All together I think that repressed memories are very interesting especially on the neurological level. However it is greatly disputed on its legitimacy and after all the research I did I am completely torn. Do you believe in repressed memories?

4 thoughts on “Caution tape and repressed memories

  1. cwehner

    Great post! I find the idea of repressed memory totally fascinating. I really appreciated the way that you tied the science behind how repressed memories are formed in with the show Dexter. The information about the mice is especially interesting — the fact that the mice were only able to respond to the memories when they were in the drug-induced state is really telling. I think that actually offers some strong support for repressed memories. If having cues, such as being in a similar circumstance or emotional state, triggers memories in day to day life, then it’s logical to conclude that a similar process happens when someone recalls traumatic memories. But since cues for a traumatic memory is less likely to happen in day to day life, it could appear to be repressed — and then come back once a situation that cues the memory comes up.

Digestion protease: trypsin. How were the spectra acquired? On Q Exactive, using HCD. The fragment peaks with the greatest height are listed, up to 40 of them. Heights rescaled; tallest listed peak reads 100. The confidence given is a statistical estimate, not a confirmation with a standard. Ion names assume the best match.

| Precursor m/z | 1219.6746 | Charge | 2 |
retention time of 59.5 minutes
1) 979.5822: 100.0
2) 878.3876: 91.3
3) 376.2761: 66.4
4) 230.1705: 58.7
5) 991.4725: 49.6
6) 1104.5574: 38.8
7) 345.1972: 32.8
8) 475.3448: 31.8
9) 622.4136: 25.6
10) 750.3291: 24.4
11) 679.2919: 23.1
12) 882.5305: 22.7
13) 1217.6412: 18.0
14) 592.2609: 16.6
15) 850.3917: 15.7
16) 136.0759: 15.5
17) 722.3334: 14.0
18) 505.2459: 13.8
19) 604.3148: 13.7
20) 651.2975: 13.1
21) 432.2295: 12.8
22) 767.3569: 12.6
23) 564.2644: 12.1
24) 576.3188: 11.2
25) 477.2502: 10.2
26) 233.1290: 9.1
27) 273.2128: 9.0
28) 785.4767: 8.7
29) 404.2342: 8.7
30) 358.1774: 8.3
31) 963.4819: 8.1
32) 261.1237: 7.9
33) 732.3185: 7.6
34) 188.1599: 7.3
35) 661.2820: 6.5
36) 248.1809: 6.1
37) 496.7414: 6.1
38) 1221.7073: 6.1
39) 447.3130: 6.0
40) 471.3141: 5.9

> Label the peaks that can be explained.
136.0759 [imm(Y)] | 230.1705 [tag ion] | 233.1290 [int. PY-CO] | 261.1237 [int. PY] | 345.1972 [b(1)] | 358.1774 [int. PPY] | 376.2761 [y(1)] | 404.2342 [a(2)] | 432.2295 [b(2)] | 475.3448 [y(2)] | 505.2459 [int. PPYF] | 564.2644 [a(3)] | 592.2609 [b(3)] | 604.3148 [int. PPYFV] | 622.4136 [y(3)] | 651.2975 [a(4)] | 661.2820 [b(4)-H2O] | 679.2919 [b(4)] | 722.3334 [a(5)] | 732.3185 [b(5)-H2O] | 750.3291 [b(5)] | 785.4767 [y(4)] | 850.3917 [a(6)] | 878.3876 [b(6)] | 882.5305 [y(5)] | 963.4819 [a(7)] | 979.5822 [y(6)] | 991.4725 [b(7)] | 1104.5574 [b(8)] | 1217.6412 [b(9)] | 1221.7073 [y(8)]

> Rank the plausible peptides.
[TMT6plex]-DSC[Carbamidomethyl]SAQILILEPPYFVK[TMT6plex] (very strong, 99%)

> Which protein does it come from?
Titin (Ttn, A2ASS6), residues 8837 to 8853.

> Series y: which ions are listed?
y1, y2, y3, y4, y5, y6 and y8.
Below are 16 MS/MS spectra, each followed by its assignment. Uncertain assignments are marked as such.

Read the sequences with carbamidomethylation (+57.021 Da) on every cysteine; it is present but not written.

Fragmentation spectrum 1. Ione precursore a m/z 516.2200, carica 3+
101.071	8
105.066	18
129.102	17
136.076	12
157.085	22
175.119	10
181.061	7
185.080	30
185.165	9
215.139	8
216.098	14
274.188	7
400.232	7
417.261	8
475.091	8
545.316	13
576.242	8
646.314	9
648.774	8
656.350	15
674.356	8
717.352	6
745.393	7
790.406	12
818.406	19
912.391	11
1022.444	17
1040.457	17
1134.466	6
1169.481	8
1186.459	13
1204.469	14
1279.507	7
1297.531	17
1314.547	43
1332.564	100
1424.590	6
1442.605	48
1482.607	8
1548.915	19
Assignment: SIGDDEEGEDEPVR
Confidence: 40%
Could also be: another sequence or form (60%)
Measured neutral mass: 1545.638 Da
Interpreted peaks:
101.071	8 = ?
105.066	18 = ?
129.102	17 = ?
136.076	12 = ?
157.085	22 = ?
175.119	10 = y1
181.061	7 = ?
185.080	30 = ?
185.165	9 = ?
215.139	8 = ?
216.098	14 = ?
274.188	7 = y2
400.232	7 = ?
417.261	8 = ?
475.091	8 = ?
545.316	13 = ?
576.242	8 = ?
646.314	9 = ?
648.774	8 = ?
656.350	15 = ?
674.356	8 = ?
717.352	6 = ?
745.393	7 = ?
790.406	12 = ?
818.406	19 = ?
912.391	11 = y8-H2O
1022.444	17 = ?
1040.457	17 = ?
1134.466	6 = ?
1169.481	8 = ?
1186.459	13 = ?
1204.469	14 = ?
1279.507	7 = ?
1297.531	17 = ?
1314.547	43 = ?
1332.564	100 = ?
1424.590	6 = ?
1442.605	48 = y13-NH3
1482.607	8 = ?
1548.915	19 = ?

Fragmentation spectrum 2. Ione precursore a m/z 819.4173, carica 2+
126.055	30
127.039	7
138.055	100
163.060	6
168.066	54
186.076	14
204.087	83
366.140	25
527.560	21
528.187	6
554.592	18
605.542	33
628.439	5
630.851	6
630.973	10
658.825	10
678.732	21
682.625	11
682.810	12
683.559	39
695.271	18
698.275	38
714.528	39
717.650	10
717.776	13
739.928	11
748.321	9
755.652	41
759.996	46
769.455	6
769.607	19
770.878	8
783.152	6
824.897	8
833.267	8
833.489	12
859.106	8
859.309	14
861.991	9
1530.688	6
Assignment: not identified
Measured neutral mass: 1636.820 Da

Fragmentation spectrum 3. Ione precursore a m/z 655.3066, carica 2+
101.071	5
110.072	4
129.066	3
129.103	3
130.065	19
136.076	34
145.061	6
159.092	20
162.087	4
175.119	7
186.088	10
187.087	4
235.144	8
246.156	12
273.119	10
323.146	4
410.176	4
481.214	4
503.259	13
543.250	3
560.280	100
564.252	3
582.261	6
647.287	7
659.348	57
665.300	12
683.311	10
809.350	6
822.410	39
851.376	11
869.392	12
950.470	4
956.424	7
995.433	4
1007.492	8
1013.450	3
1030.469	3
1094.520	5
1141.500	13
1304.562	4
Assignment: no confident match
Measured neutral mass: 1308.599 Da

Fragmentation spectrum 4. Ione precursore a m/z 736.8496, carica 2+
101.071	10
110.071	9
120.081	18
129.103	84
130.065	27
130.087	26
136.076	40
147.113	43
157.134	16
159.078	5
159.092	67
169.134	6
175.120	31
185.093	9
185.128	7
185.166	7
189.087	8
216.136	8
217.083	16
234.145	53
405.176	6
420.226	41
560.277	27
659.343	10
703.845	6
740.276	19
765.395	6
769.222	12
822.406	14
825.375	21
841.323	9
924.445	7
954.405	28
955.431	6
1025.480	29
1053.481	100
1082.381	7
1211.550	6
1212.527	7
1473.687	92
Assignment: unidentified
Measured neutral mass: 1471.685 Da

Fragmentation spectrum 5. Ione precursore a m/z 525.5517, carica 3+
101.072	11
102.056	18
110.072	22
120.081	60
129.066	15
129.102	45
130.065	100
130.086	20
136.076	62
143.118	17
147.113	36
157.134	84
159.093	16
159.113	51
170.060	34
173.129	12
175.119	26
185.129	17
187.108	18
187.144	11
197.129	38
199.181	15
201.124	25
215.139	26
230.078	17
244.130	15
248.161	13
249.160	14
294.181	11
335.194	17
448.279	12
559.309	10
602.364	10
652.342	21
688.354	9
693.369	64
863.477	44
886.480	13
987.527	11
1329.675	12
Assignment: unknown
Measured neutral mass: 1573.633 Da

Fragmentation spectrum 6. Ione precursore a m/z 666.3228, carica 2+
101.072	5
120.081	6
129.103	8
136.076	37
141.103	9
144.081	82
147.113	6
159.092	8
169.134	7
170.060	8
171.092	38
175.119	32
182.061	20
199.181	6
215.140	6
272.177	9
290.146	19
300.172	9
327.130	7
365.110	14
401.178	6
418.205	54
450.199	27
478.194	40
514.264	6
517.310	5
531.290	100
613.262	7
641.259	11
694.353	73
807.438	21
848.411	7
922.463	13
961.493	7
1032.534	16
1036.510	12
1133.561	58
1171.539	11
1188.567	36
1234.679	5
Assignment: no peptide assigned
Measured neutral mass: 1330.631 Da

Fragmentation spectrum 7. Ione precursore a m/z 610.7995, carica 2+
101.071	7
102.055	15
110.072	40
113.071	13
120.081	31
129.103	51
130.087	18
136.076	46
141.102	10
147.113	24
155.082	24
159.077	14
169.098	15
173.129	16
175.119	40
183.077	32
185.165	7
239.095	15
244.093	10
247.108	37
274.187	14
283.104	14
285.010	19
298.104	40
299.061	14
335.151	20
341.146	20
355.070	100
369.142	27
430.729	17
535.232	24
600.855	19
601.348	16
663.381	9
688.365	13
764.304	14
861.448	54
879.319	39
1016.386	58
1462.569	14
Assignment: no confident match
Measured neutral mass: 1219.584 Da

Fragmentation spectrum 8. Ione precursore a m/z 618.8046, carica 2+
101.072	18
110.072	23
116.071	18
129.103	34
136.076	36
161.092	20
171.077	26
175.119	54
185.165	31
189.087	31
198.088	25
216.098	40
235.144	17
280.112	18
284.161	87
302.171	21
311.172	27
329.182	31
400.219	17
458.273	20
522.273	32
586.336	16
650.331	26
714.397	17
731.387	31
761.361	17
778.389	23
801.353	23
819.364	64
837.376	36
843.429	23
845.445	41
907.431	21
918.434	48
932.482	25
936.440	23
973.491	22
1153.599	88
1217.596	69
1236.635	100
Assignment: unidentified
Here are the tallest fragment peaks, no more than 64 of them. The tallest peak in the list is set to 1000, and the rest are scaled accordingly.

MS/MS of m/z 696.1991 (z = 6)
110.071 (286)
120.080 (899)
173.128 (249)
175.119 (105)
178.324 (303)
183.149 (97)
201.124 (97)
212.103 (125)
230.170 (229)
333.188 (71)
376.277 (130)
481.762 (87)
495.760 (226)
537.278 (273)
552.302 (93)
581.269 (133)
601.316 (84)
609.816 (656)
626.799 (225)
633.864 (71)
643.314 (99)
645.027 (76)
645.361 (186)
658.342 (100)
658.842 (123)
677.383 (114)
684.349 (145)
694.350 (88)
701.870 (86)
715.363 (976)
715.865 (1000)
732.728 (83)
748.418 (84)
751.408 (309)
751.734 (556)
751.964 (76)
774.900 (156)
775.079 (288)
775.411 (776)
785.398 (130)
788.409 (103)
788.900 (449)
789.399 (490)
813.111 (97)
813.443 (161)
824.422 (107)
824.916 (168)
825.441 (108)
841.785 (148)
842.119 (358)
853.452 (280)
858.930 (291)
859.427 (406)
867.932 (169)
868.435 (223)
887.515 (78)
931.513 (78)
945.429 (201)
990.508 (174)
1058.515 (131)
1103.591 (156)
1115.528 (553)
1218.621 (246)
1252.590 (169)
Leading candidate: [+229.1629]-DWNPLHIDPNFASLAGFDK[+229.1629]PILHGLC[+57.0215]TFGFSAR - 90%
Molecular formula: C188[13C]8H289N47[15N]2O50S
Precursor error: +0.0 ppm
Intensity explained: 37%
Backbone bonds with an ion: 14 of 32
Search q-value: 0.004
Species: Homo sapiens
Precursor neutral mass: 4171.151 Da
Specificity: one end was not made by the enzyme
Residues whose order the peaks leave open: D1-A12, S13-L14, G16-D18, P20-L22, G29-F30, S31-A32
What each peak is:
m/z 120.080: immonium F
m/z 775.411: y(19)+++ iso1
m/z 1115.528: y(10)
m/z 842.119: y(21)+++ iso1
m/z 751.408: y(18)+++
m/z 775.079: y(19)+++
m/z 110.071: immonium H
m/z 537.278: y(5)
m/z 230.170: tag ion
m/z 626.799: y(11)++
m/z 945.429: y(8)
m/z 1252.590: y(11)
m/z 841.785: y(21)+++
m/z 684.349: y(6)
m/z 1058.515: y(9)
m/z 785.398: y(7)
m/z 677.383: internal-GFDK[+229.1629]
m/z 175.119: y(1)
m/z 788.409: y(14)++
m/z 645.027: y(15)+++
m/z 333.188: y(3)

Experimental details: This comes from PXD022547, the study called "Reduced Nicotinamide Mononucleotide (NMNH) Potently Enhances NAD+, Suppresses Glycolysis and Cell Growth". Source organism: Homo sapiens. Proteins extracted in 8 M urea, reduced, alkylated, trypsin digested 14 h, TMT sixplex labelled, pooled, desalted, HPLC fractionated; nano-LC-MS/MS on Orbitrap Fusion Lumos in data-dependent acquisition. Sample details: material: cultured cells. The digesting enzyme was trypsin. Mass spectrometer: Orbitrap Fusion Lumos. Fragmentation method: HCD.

2. julianv

    There’s some information there that is actually completely novel to me, an interesting read to be sure! In line with traumatic events, I believe it would have been good to discuss, as the devil’s advocate, the potentially illegitimating effects of improper encoding; when the amygdala, and by association the hippocampus, are overstimulated when people experience too much stress, the hippocampus becomes neurologically unable to encode these memories. While I do personally believe in traumatic memories, I think that these memories are simply not at the level of trauma at which the brain simply will not encode the events. Thanks for sharing!

  3. chooker

    Such an interesting blog post. I always am interested in how people repress memories and why. I know in movies like Sybil, I think she repressed a memory that she was abused when she was younger. That is why she had so many problems later on and she did not know why until she got help from a doctor later on in her life. I wonder if there are repressed memories that I have.

  4. rgallahan

    This is so interesting. I feel like I have no choice to believe in repressed memories because if i have them, I obviously won’t know until it comes back. I have not had this experience but I can not imagine having trauma resurfaced like that. It is a coping mechanism I believe, making it so a person can move on from this event. I wonder if repressed memories is one pathway towards the beginnings of dissociate identity disorder. Cool stuff!